TIMOR-LESTE HAS EXTENDED ITS NATIONWIDE STATE OF EMERGENCY THROUGH DECEMBER 3 TO STEM THE SPREAD OF CORONAVIRUS DISEASE (COVID-19). OFFICIALS CONTINUE TO BAN PEOPLE WHO SHOW SYMPTOMS OF COVID-19 EXCEPT FOR THOSE IN A MEDICAL EMERGENCY, FROM USING PUBLIC TRANSPORT. THE COUNTRY'S BORDERS REMAIN CLOSED TO FOREIGNERS, THOUGH THE GOVERNMENT WOULD CONSIDER APPEALS. THOSE WHO WISH TO ENTER MUST OBTAIN OFFICIAL APPROVAL BEFORE TRAVEL. INCOMING PASSENGERS MUST TEST FOR COVID-19 BEFORE DEPARTURE AND UNDERGO ANOTHER TEST AND QUARANTINE FOR 14 DAYS AT GOVERNMENT DESIGNATED FACILITIES UPON ARRIVAL. TRAVELERS CAN LEAVE THE ISOLATION SITES UPON TESTING NEGATIVE FOR COVID-19 AT THE END OF THE ISOLATION PERIOD. INTERNATIONAL PASSENGER FLIGHTS REMAIN SUSPENDED, EXCEPT FOR MEDICAL EVACUATIONS, HUMANITARIAN FLIGHTS, AND GOVERNMENT OPERATIONS. THE GOVERNMENT WILL LIKELY CONTINUE TO ADJUST RESTRICTIONS IN THE COMING WEEKS, DEPENDING ON LOCAL COVID-19 ACTIVITY.
Note: this page contains basic risk information. For more details, please contact the Risk Services Office at email@example.com.
If you are traveling to Timor (East) on University-related business, please sign up for the University’s travel insurance program by going here. For more information on the travel insurance program, please go here.
Because everyone’s health is unique, we suggest seeking the advice of a medical professional before traveling internationally. Members of the campus community interested in protecting their health while abroad may schedule an appointment with the University Health Services International Travel Clinic.
Timor-Leste was a Portuguese-dependent territory until colonial withdrawal in 1975, after which Indonesia occupied the country. In 1999, after years of fighting the Indonesian security forces, the East Timorese electorate overwhelmingly voted for independence from their western neighbor. Timor-Leste is a semi-presidential system, with the president as head of state and the prime minister as head of government. Although the role is largely symbolic, the president is able to veto some legislation. Real power rests with Parliament and the prime minister. Xanana Gusmao, a former president, came to power as prime minister in July 2012 after establishing a ruling coalition between his National Congress of Timorese Reconstruction (CNRT) party and several smaller parties. In February 2015, Gusmao resigned as prime minister, later accepting a ministerial position in the cabinet. Gusmao cited inefficiencies within the cabinet and his desire to hand power to a new generation of leaders as primary reasons for the resignation. Francisco Guterres, leader of the Revolutionary Front for an Independent East Timor (FRETILIN) opposition party, was elected president in May 2017. As a result of a political impasse following the May 2017 elections, President Guterres announced in late January 2018 that Parliament would be dissolved and a new election called. Following parliamentary elections held May 12, a coalition of three opposition parties won a majority of 34 of the 65 seats in Parliament, and Jose Maria Vasconcelos, also known as Taur Matan Ruak, was inaugurated as prime minister. Although currently politically stable, several issues, including high levels of poverty, a history of ethnic conflict, corruption, and the presence of paramilitary organizations in the country may exacerbate anti-government tensions. Despite this, the threat of such unrest sparking wider political instability in the short-to-medium term is low.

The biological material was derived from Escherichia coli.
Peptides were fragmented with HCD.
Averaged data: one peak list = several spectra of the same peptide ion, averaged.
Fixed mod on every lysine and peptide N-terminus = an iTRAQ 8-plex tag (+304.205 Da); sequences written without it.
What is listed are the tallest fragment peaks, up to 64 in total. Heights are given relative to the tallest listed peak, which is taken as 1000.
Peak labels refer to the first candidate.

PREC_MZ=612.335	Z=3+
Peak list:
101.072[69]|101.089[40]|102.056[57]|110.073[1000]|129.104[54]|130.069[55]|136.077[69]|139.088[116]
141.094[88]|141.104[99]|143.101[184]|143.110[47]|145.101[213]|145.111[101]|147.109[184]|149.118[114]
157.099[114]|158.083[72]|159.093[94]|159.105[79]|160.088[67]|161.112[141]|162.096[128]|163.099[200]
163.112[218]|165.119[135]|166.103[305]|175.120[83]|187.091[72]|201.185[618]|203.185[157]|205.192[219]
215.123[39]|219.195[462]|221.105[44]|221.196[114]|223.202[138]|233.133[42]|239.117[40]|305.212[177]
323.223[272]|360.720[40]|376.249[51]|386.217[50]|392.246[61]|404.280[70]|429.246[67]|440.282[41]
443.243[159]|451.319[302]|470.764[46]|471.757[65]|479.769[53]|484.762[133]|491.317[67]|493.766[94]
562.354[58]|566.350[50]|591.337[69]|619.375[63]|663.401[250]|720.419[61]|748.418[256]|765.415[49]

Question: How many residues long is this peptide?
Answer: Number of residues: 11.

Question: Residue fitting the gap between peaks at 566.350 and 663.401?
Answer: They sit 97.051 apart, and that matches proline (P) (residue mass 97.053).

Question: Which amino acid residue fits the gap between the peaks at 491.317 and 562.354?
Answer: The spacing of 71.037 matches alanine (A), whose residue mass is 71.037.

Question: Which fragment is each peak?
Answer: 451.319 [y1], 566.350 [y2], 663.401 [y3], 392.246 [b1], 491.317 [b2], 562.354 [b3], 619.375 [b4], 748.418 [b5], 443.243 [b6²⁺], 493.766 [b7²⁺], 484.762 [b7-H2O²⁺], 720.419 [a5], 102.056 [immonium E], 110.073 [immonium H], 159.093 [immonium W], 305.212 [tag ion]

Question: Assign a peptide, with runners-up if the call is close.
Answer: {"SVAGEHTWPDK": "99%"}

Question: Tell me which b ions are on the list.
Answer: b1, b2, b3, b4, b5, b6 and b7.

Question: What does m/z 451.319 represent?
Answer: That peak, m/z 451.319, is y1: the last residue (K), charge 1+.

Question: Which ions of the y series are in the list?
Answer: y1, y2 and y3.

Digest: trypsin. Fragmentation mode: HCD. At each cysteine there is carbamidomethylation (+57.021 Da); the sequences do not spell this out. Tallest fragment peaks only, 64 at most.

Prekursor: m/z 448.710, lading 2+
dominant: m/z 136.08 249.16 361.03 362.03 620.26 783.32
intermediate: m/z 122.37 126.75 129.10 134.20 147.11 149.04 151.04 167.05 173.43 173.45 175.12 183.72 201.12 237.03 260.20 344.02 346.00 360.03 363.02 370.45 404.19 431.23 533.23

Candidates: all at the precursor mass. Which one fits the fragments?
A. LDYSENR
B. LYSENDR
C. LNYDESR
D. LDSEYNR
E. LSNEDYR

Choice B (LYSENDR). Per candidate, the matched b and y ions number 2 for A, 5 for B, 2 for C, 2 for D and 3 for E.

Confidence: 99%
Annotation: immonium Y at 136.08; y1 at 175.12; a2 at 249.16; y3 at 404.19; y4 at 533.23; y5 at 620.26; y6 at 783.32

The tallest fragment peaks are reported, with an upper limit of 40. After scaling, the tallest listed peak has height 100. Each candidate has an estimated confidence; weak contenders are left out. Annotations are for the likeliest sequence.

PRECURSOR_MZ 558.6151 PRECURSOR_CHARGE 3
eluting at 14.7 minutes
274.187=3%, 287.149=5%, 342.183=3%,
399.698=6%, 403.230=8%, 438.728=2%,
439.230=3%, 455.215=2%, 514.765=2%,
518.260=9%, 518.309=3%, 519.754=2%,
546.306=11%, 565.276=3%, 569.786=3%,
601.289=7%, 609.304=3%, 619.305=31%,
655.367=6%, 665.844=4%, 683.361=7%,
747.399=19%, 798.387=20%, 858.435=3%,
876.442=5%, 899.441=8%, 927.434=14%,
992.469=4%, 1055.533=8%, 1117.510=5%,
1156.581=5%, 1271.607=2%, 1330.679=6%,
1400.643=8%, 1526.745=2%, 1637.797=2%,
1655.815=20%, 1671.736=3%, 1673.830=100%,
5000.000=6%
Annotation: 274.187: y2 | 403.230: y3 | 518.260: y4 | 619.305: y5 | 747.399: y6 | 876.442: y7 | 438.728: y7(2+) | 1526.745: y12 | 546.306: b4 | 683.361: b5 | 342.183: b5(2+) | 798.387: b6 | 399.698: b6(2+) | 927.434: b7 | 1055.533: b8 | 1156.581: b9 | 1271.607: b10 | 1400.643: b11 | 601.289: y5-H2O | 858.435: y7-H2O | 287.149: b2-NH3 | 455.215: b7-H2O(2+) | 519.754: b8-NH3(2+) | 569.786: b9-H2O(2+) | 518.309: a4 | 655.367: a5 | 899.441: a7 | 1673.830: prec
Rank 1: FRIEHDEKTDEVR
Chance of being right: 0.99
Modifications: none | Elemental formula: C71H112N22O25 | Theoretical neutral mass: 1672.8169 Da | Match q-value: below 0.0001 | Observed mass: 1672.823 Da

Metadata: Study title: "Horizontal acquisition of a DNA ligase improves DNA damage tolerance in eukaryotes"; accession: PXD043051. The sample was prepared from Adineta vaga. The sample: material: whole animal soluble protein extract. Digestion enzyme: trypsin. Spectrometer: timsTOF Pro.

The capabilities and responsiveness of security services in Timor-Leste are generally poor (risk is high). Although Timor-Leste has a number of different security forces, local officers of the Community Protection Unit and Traffic and Road Safety Unit are likely to be most relevant for foreign nationals, expatriates, and local staff. Police officers are typically unable to speak foreign languages. Corruption and human rights abuses are a concern, including brutality, arbitrary arrests, and torture. In Timor-Leste, foreign nationals should always contact their diplomatic mission, in addition to local security forces.